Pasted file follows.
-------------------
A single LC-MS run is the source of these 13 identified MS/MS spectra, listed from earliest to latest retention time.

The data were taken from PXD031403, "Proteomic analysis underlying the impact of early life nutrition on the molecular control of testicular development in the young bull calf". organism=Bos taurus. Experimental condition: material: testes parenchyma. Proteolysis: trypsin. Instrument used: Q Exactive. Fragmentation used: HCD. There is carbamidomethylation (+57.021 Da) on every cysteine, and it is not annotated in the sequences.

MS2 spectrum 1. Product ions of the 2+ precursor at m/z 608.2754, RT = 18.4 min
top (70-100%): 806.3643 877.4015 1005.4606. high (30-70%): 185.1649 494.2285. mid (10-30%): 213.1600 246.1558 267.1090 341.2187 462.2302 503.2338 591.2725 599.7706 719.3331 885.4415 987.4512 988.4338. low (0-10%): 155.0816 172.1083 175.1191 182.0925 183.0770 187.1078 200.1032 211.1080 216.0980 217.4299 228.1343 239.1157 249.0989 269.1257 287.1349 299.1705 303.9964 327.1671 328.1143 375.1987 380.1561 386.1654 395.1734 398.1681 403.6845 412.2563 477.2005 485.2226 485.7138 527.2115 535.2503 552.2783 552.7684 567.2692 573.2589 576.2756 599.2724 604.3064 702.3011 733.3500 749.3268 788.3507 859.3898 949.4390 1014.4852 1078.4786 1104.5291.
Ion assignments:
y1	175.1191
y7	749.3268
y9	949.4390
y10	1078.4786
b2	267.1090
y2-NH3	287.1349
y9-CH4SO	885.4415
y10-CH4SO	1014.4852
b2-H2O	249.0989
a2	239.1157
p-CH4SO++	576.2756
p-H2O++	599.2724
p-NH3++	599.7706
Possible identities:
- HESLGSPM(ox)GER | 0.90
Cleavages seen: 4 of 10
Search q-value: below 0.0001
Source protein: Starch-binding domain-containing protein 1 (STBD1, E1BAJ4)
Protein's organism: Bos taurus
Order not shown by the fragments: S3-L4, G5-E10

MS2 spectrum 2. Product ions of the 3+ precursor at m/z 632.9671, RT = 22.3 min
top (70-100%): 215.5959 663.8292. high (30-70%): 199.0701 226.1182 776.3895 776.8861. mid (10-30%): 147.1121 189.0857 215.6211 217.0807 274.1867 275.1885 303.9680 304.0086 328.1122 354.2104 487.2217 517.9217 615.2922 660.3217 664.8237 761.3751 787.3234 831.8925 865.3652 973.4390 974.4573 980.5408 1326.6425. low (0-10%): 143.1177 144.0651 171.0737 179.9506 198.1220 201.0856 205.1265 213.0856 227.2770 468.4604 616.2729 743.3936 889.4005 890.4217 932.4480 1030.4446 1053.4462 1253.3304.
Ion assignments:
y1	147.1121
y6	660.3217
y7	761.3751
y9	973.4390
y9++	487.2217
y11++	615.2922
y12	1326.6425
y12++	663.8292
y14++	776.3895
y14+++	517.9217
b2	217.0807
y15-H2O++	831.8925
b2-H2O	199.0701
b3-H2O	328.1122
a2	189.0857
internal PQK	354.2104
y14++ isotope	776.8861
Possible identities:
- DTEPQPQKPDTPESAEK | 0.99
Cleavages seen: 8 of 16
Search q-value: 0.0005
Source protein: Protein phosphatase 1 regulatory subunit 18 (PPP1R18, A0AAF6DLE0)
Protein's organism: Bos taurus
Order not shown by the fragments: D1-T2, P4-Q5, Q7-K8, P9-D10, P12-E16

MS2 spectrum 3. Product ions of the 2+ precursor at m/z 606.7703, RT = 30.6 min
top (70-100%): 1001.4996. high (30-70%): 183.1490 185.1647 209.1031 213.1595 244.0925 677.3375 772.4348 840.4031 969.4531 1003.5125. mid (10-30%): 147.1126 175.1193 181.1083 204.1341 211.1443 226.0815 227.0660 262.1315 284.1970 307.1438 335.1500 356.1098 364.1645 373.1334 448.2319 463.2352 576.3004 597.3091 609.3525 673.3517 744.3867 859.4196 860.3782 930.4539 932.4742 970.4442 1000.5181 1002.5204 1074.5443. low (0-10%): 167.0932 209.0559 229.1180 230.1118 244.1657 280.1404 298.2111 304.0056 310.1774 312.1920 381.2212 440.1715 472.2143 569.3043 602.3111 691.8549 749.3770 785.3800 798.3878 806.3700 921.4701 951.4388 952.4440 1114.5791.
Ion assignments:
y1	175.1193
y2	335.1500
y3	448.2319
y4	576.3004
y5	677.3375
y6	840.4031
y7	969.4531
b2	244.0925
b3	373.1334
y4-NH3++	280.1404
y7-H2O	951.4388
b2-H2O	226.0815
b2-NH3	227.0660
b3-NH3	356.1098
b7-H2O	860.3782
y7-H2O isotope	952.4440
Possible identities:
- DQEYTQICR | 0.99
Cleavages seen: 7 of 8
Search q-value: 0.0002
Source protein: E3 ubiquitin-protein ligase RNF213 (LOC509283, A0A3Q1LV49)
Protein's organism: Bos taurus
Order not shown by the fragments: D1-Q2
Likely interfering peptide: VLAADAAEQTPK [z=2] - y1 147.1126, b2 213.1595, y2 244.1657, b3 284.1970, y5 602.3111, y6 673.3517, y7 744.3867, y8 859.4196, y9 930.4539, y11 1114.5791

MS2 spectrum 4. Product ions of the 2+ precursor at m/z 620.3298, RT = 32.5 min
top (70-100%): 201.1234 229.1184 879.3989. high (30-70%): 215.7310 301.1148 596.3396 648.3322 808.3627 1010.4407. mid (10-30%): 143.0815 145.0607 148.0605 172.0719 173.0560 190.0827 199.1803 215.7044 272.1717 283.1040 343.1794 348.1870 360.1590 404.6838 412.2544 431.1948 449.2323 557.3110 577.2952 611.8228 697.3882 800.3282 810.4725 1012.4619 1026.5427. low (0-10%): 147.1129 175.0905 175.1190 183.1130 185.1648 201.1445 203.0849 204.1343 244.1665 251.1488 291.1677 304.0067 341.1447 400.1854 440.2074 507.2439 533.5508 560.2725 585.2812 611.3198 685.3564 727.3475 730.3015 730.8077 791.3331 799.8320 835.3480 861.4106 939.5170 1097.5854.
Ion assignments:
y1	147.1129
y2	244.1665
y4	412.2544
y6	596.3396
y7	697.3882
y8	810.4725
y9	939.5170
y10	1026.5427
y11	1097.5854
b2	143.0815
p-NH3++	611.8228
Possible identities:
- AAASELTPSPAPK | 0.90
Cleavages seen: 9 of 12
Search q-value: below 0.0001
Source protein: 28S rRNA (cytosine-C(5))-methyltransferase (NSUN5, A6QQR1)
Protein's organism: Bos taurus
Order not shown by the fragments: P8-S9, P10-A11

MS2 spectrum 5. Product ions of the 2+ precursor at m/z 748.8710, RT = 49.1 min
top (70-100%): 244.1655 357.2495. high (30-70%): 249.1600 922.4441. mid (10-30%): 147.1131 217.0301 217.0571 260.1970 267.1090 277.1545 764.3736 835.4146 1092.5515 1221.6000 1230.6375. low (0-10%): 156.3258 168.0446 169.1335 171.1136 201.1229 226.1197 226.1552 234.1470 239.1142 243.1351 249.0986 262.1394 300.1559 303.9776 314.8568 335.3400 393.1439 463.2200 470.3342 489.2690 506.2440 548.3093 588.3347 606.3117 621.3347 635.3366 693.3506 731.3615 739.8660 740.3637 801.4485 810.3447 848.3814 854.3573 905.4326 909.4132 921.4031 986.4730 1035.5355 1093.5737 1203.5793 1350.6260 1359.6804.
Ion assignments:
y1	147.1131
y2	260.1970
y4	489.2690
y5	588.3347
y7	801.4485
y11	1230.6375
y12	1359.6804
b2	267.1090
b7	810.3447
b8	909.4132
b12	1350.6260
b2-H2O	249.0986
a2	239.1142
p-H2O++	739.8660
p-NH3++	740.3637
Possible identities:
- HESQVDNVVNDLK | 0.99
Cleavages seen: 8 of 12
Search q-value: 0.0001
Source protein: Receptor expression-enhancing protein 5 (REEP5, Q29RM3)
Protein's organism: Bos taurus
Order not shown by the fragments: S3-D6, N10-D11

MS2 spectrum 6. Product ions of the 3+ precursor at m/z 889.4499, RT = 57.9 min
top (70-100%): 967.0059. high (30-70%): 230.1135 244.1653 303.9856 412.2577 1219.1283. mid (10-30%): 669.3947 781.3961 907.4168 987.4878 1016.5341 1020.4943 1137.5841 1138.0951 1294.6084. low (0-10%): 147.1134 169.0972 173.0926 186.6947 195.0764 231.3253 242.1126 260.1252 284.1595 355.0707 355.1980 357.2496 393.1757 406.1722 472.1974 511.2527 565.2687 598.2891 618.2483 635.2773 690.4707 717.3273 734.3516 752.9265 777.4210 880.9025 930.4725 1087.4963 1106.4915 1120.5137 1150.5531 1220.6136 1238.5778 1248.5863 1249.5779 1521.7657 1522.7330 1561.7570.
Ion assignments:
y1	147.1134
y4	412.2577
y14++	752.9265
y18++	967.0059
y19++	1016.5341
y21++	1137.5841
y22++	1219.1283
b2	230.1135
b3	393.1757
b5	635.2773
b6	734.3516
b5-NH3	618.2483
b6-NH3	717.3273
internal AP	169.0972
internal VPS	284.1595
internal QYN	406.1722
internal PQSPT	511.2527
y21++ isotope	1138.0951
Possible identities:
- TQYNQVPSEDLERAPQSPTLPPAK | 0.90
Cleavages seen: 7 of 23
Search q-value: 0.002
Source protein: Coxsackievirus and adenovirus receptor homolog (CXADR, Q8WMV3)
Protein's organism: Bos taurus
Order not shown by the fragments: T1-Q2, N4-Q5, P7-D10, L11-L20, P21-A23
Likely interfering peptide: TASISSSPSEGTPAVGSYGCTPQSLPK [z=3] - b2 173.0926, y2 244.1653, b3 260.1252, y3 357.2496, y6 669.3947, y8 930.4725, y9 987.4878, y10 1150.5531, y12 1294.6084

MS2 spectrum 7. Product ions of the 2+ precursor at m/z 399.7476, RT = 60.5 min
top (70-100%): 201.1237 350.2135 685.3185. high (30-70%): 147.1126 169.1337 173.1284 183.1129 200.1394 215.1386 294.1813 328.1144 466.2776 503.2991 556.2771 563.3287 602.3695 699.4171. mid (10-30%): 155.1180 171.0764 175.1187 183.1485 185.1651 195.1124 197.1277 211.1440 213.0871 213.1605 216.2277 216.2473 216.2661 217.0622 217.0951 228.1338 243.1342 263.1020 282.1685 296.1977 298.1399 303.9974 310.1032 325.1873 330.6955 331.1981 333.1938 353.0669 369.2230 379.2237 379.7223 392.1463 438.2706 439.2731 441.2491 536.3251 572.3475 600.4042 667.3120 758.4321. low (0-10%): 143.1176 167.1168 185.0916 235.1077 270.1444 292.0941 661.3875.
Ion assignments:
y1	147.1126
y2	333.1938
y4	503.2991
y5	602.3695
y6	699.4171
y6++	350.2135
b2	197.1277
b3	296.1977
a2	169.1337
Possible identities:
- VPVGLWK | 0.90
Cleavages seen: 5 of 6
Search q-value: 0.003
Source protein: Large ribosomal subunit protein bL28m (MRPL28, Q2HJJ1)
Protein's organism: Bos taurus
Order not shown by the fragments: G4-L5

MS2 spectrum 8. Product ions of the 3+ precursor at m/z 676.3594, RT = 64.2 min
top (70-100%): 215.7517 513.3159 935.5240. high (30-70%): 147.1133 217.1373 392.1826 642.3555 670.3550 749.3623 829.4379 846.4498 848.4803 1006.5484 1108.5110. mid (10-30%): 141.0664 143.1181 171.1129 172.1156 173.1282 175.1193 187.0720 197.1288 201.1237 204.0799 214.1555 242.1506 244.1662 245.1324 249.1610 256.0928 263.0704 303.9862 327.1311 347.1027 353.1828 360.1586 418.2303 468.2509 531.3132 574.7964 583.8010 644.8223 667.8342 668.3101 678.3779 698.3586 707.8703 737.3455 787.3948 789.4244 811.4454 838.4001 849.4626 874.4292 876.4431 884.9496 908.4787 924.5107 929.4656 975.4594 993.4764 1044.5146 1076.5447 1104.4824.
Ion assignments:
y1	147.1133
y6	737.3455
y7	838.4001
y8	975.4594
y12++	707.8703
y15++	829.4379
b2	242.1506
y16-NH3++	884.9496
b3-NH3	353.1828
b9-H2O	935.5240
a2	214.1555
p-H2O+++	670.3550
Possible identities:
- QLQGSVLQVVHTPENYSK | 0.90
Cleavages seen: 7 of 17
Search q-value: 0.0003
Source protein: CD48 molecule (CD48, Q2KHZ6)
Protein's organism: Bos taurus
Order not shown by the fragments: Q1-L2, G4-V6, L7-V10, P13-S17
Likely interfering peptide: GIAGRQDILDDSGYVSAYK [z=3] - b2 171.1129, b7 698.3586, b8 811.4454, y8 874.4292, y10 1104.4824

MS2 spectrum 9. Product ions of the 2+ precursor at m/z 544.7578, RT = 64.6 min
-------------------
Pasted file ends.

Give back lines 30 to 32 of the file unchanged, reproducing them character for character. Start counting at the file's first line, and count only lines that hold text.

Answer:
y6	660.3217
y7	761.3751
y9	973.4390